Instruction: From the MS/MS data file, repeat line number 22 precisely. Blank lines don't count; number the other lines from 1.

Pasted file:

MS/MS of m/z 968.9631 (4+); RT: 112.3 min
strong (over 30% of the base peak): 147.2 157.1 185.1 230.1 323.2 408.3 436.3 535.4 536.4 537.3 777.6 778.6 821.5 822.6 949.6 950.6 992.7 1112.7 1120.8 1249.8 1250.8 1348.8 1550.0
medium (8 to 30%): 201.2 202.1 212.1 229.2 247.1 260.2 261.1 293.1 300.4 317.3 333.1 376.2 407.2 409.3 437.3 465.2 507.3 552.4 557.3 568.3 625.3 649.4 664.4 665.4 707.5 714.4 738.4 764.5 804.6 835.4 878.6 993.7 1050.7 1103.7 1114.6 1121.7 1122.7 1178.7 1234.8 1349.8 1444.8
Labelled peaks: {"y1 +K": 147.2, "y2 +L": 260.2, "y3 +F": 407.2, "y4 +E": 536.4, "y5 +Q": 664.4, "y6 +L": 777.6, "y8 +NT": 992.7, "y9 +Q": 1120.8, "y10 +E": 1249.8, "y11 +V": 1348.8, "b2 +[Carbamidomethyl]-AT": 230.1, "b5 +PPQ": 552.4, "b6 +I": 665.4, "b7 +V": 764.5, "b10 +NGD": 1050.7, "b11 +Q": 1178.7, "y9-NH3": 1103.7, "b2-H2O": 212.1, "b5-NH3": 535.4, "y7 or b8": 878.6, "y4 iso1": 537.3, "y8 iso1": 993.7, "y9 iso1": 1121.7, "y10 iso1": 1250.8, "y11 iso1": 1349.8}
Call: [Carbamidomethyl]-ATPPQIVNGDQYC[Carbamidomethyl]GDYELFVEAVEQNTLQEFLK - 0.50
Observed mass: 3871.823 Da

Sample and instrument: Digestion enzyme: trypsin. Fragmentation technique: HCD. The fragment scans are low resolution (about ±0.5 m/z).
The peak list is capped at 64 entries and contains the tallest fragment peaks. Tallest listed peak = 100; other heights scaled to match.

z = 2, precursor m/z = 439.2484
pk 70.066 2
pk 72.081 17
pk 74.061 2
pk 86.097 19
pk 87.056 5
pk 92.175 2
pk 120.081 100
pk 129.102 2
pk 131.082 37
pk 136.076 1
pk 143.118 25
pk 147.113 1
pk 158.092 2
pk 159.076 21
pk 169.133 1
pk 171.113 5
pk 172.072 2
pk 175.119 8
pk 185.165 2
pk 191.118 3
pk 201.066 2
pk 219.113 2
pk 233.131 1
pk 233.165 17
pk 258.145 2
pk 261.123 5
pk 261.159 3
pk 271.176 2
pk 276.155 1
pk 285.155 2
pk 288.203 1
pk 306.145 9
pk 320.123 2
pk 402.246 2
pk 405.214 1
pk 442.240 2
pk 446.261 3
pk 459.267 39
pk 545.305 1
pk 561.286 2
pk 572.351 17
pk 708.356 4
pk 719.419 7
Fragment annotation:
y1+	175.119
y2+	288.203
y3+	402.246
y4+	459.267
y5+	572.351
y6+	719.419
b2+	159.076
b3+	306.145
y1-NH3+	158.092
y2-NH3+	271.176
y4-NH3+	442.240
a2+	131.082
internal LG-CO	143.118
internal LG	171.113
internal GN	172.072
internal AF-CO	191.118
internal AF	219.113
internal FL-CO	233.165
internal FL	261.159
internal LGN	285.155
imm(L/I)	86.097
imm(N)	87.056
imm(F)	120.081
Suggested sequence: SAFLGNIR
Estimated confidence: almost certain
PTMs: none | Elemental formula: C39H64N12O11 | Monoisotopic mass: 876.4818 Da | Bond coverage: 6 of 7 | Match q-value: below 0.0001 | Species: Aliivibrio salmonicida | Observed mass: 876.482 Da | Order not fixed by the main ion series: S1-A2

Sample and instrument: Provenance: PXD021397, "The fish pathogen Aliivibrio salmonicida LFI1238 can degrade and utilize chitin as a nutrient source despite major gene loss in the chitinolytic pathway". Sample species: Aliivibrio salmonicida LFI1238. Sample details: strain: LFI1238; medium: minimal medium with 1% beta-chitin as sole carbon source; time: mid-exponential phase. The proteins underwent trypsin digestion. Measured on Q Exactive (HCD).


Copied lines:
pk 158.092 2